I’ve even started writing games and supplements which are being bought by other players around the world.
What’s more, for my 40th birthday I’m fulfilling a long-standing ambition by jetting off to the States to take part in the largest roleplaying game convention in the world: Gen Con Indy.
Yes, I am that nerd…

Eighties children’s telly stands the test of the time


Being the father of two small children you can’t help but become something of an aficionado with regard to children’s television.
Mercifully, we’ve made it through the painful In The Night Garden and Dora The Explorer phases and the girls have finally given me permission to sling their Peppa Pig DVDs.
I long ago converted my four and six-year-olds to the delights of Scooby-Doo (which they still lap up).
It is a source of great pride to me that I also recently switched them on to The Avengers – Earth’s Mightiest Heroes and they are now hooked to such an extent that both can now name every Marvel superhero from Iron Man through to The Punisher.
Even so, despite the plethora of kids TV channels available I reckon the youngsters of today are poorly served compared to children of the 80s like me.
Maybe it’s the rose-tinted glasses syndrome but I just can’t imagine my girls looking back, misty-eyed in 25 years’ time and reminiscing about Ben and Holly’s Little Kingdom.
Contrast that then with my memories of arriving home from Holden Lane High at 20 to four and flopping on to the settee with a bag of Monster Munch.
Perhaps I recall my pre-teatime telly with such fondness because children’s TV was still something of a novelty in the early Eighties.
Or perhaps the absence of computer games, mobile telephones and social networking meant that we were all actually limited to viewing the same stuff on the goggle box.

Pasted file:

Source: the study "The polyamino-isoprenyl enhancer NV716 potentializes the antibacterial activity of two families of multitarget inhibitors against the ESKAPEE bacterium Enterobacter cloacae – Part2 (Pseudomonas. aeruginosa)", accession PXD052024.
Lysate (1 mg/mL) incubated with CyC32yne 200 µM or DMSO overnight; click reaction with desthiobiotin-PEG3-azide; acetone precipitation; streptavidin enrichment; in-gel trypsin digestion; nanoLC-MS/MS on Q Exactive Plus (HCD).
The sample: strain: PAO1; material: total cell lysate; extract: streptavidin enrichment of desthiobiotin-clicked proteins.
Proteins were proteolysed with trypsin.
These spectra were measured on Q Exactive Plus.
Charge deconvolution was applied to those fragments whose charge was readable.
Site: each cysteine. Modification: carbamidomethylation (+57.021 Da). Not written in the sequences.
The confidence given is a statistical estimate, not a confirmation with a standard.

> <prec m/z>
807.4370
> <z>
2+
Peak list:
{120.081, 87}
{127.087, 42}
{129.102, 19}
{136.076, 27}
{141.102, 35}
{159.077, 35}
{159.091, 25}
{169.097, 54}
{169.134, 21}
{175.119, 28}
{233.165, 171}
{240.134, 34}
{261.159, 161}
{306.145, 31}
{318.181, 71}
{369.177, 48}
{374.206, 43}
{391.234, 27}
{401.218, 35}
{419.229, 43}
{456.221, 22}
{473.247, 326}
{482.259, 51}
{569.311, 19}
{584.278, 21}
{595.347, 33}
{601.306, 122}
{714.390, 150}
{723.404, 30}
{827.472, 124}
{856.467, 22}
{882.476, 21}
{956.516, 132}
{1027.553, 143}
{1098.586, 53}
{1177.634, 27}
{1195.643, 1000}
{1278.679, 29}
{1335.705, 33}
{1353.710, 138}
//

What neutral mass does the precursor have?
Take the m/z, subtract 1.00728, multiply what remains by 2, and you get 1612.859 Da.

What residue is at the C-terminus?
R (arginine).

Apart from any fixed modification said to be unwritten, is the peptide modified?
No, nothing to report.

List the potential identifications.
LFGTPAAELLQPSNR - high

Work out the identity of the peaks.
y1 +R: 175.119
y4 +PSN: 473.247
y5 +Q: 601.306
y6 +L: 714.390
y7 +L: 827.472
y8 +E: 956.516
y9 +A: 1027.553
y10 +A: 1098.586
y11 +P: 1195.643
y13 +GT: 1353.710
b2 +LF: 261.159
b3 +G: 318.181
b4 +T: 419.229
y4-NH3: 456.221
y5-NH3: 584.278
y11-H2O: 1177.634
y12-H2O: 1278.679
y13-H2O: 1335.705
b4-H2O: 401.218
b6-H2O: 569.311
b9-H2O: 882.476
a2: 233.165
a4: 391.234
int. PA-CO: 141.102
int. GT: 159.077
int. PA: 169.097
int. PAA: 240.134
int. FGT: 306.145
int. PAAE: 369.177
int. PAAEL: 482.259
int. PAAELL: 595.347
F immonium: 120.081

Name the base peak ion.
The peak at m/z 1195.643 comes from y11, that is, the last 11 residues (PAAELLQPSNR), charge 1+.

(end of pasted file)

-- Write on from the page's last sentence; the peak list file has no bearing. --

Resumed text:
I prefer to think that what was on offer to children of the Eighties was simply better – with characters and theme tunes which are imprinted on our brains.
For example, do you recall the cartoon which first aired in the UK in 1983 and began with the words: “I am Adam, Prince of Eternia, defender of the secrets of Castle Greyskull…”
It’s all coming back now, isn’t it? Yes, He-Man and the Masters of Universe burst on to our TV screens during my first year at high school.
There followed 130 episodes of Skeletor-bashing action, numerous toys and even a duff movie starring Dolph Lundgren.
Another cartoon favourite of mine was Dogtanian and the Three Muskahounds with its annoyingly catchy music.
I am sure you remember: “One for all and all for one, Muskahounds are always ready…” Ahem.
Yes, this little gem which was created in 1981 followed the adventures of canine versions of the swashbucking heroes from Alexandre Dumas’ novel. Enough said.
Then there was Battle of The Planets – a Japanese cartoon series involving the G-Force team of young superheroes (overseen by their robot 7-Zark-7) who battled against the evil Zoltar. Suffice to say I have the DVD.
I also adored the Dungeons & Dragons cartoon – based loosely on the roleplaying game of the same name – which saw a bunch of children take a theme park ride into a world of magic and monsters.
In truth, I never left that world and yes I do have the DVD.
Away from cartoons, I dare say few of today’s children’s programmes could hold a candle to The Book Tower.
Personally, I preferred the show when it was hosted by Doctor Who’s Tom Baker. His rather eccentric style of presenting coupled with the spooky Andrew Lloyd Webber theme tune really did the job of hooking me into reading – which was, of course, the whole point of the show.
Then there was the slapstick genius of BBC show Rentaghost which ran until 1984 and followed the antics of a number of ghosts who worked for a firm called, unsurprisingly, Rentaghost.
But the daddy of all Eighties children’s TV shows has to be Phil Redmond’s Grange Hill which enjoyed its halcyon period while yours truly was at a similar age to most of the characters.
And what characters they were… ‘Tucker’ Jenkins, ‘Ziggy’ Greaves, Fay Lucas, Ronnie Birtles, Roland Browning, ‘Gripper’ Stebson, Gonch and Hollo. The list is endless.
Groundbreaking at the time, Grange Hill pushed the boundaries of children’s drama with storylines such as Zammo McGuire’s descent into addiction to heroin.
With it’s wacky theme tune and comic book title sequence involving a flying sausage skewered by a fork, Grange Hill is as instantly recognisable today to the children of the Eighties as it was when Mrs McClusky ruled the roost.
Tracy Beaker and Horrid Henry eat your heart out.